Every day, I’m reminded of how important it is to protect the public from environmental violations. Despite all the progress we’ve made under laws like the Clean Air Act and Clean Water Act, there are still people and businesses who cut corners and endanger the health of communities by misapplying pesticides, removing asbestos illegally, dumping hazardous waste in local waterways or failing to control dangerous air pollution. Our enforcement and compliance program is dedicated to holding violators accountable and protecting the communities we serve, and to do it effectively, we need your help. Just like other law enforcement programs at the local, state and federal level, we rely on tips from the public when they see something that could pose an environmental or public health threat to their community.
Our website allows anyone to report potential environmental violations, and we receive hundreds of tips every month. Reporting a tip to EPA is one of the most important ways you can be involved in protecting the environment. We take every tip from the public seriously and many have led to positive outcomes for communities across the country. Here are a few examples:
- A recent Clean Water Act case in West Virginia was aided by tips from the public about violations related to energy extraction activities. A company had illegally impounded streams and discharged sand, dirt, rocks and other pollutants into local streams and wetlands. It has since agreed to spend an estimated $6.5 million to restore the damaged areas.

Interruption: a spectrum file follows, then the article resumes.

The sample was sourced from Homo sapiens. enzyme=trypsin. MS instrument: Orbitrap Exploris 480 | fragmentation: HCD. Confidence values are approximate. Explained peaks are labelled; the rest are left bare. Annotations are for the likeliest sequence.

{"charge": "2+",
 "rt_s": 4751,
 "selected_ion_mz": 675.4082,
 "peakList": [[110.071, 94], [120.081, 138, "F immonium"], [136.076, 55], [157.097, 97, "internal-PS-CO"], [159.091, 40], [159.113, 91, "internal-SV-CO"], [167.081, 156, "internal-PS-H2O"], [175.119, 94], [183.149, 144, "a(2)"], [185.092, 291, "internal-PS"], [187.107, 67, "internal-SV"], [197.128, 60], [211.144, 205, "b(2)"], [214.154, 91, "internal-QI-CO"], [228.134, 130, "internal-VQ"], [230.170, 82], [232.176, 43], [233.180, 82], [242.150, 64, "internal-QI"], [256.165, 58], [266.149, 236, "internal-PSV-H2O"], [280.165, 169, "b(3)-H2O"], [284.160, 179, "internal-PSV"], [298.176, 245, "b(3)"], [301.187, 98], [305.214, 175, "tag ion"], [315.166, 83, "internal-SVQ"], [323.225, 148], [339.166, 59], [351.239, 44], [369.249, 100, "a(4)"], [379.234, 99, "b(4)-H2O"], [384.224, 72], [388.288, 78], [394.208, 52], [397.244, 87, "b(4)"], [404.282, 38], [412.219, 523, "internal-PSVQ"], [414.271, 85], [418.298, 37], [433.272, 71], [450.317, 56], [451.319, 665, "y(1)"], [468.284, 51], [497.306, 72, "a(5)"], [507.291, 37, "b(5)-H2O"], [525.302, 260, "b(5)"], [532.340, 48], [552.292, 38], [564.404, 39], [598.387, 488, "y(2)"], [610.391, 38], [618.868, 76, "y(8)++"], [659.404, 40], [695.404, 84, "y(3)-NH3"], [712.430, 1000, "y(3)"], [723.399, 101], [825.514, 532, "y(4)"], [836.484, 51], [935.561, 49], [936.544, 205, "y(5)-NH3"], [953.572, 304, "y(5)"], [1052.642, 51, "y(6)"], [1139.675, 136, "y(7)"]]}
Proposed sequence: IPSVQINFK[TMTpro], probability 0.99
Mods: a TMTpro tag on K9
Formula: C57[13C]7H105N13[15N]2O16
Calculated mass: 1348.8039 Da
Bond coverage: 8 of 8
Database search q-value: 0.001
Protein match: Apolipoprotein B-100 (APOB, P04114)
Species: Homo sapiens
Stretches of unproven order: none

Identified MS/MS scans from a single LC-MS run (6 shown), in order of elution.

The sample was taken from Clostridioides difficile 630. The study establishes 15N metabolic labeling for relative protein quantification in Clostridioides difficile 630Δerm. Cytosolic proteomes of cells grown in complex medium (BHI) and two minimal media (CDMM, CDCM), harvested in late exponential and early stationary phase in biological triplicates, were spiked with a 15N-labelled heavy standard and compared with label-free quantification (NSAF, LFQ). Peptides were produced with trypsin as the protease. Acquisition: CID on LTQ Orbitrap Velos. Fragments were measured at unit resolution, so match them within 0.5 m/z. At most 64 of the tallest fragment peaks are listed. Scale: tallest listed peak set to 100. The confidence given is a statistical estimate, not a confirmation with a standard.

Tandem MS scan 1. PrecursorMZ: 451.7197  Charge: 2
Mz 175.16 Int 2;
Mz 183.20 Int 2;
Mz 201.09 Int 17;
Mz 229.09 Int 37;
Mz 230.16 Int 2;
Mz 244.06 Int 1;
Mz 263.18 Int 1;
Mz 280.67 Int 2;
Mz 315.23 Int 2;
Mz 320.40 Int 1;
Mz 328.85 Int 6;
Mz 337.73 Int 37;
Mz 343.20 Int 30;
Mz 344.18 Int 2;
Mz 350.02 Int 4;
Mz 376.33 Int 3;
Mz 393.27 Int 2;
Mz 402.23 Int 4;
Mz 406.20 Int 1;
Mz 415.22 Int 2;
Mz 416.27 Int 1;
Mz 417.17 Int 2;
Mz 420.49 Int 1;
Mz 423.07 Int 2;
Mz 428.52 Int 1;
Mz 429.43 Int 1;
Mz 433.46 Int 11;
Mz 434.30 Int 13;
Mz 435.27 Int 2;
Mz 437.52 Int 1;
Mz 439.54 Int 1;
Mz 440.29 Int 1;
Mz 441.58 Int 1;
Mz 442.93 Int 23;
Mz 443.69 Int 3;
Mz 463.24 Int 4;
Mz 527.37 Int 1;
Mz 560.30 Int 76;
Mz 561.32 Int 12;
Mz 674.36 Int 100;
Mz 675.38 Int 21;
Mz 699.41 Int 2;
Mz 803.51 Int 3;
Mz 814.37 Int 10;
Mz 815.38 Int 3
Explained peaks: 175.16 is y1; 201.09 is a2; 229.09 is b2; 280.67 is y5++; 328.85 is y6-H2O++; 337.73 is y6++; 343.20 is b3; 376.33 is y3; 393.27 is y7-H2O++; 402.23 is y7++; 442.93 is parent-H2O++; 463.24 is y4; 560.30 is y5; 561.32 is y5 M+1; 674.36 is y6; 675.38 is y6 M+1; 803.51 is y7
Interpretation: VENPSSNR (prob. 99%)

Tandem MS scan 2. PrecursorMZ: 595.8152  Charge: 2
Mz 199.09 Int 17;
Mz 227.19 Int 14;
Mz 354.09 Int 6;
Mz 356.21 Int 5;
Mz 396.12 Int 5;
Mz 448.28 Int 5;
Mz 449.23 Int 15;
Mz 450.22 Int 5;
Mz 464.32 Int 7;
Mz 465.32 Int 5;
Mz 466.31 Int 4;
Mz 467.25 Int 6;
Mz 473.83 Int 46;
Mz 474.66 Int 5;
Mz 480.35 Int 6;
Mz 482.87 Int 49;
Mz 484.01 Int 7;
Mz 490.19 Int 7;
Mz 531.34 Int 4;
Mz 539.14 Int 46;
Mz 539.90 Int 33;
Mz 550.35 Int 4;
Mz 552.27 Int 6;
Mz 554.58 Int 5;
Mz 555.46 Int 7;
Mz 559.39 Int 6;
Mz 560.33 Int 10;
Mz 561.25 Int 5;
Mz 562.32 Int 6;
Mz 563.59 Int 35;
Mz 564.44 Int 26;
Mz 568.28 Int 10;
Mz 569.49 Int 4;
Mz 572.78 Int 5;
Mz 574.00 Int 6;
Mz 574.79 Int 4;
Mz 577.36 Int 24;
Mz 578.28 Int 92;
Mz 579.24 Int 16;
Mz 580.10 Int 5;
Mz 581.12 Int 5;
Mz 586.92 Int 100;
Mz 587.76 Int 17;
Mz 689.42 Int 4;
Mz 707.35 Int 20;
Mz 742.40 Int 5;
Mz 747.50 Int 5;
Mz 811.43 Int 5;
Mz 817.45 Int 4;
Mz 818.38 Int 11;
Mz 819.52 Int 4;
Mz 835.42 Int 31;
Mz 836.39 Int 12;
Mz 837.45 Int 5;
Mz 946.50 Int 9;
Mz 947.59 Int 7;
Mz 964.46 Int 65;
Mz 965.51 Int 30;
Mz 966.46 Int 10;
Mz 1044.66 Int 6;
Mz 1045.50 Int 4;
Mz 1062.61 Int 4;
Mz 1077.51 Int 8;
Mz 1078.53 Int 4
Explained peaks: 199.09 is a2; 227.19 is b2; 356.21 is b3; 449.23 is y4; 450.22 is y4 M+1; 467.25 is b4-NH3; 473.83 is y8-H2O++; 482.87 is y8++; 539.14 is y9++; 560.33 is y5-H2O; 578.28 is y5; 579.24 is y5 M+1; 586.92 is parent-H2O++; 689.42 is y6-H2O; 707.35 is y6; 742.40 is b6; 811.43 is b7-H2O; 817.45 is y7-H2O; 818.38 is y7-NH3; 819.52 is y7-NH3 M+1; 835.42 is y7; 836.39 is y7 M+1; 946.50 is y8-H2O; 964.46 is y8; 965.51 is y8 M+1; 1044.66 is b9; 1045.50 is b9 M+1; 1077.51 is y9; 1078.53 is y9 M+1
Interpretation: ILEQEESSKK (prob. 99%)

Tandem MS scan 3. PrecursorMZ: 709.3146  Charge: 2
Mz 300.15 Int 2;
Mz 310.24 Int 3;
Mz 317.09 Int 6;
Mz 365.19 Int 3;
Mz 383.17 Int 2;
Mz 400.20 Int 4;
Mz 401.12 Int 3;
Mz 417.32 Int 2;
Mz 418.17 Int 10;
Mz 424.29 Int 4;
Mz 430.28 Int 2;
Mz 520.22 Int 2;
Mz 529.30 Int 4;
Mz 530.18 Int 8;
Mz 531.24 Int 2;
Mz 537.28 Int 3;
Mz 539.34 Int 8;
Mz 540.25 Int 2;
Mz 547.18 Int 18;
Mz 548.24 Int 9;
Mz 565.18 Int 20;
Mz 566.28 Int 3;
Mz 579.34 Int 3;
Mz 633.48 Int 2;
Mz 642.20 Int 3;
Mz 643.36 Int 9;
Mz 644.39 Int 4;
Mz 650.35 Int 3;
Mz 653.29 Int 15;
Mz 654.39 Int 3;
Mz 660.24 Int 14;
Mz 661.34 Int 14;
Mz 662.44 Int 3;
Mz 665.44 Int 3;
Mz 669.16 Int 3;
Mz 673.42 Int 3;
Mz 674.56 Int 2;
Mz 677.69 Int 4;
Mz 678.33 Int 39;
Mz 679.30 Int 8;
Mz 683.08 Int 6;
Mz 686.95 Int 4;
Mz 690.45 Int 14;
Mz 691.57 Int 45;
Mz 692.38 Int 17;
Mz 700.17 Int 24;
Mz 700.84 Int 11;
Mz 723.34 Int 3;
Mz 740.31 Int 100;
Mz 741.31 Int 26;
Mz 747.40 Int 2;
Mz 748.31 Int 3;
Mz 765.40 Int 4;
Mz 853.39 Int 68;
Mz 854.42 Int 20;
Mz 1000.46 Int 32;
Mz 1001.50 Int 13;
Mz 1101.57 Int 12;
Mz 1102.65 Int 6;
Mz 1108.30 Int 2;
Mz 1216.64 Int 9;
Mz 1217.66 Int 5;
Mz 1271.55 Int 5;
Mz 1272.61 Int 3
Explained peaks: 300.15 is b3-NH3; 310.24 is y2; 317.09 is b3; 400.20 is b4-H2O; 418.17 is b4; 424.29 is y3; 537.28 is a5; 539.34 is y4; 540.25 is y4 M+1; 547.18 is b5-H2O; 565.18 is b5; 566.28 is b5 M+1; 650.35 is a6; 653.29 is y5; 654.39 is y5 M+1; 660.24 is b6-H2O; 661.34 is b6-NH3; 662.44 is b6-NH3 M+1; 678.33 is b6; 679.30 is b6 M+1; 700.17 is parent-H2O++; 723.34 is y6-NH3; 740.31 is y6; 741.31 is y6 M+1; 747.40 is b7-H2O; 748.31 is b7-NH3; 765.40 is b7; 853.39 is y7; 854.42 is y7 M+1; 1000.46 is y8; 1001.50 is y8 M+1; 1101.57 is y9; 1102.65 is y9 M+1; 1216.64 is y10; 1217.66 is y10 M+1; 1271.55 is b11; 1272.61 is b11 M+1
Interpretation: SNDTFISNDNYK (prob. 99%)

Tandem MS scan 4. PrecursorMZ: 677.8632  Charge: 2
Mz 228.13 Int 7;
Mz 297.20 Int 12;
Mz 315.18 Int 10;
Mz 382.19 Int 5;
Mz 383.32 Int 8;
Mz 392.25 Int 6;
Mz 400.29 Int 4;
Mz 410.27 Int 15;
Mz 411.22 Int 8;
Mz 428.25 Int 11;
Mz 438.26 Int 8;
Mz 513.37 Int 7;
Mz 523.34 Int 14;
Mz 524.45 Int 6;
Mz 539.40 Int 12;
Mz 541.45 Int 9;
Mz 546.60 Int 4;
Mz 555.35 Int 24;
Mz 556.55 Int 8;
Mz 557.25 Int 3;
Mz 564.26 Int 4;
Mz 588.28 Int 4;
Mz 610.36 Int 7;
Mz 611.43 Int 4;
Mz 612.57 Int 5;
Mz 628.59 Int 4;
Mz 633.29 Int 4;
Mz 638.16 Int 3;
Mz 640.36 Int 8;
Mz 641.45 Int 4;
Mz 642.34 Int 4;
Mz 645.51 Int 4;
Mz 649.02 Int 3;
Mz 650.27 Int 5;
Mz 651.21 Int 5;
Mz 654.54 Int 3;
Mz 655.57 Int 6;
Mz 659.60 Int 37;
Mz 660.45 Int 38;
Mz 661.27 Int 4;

- After EPA received a tip about a construction site in Idaho where pipe that contained asbestos was being removed, we learned the pipe was being crushed and buried in the ground, posing a serious threat to people nearby. Exposure to asbestos can have devastating health impacts, including lung cancer. EPA had to undertake a $4 million cleanup to remove the asbestos. Thanks to the tip, not only were the violations discovered, the project superintendent and site supervisor were held to account for their actions.
- A public tip led to the revelation that a manufacturer of machinery parts in suburban Chicago was illegally dumping wastewater that contained acids, oils and grease—all of which can have serious water quality impacts—into the local sewer system without a permit every day for a month. The company paid a $1.5 million fine for the violations and agreed to comply with applicable water pollution statutes.
In addition to pursuing the most egregious cases, we also refer tips from the public to our partners at state and local agencies, with whom we share authority to enforce the law. They often have local knowledge and experience that’s invaluable when investigating a potential environmental violation.
Last year, people took the time to report more than 2,300 potential violations to EPA, and that’s something that I’m very proud of. It shows that people care about making sure their communities are safe and healthy places to live, work and raise families. I hope the number of tips we receive from the public only continues to increase. A healthy environment depends on it.